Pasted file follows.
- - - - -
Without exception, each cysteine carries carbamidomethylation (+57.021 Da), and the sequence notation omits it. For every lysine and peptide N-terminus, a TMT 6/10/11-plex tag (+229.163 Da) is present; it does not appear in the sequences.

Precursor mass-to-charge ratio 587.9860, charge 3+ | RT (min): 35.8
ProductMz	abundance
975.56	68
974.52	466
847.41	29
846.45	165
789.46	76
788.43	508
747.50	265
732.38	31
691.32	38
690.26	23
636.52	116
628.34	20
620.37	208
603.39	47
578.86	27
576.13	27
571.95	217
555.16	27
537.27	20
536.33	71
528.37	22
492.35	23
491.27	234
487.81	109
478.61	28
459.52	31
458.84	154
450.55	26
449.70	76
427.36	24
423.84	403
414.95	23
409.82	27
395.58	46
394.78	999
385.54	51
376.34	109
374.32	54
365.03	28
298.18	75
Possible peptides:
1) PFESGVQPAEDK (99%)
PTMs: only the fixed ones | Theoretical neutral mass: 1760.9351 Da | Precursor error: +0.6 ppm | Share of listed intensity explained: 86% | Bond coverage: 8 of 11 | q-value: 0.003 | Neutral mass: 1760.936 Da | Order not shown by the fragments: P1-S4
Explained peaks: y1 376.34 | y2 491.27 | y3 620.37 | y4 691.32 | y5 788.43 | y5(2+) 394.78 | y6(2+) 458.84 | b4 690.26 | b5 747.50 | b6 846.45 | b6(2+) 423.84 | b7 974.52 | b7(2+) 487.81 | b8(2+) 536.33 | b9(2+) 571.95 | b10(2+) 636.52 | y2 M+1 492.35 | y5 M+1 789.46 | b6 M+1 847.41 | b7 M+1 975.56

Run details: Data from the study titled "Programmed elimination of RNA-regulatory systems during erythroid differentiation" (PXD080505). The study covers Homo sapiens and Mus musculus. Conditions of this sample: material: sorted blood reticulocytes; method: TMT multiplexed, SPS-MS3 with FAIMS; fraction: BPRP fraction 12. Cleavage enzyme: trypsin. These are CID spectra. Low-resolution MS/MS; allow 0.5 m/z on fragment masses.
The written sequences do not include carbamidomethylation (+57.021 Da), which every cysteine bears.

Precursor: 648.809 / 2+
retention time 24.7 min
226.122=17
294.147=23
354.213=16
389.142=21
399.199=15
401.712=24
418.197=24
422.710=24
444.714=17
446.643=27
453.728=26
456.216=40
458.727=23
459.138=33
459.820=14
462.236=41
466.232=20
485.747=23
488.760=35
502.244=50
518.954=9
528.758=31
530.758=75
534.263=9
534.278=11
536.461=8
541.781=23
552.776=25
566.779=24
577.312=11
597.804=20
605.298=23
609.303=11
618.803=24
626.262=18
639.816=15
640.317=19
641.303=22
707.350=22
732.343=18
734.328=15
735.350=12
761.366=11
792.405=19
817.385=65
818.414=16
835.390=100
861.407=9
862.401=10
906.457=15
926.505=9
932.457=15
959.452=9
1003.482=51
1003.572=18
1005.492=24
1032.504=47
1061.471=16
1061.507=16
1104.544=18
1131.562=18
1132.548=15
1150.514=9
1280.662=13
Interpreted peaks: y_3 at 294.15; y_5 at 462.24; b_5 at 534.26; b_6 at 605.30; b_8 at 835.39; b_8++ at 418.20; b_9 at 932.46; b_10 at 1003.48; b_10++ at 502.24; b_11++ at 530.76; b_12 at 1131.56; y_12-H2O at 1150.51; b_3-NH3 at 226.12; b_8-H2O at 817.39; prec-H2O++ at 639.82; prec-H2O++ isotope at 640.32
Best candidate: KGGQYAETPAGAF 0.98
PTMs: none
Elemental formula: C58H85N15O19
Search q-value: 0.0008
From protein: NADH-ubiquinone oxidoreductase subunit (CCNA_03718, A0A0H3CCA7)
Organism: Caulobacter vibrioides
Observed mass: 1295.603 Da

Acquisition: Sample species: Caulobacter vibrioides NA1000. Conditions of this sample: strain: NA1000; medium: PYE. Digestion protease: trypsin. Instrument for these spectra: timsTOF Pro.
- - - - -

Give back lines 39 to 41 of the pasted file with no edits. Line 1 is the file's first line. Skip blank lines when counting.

385.54	51
376.34	109
374.32	54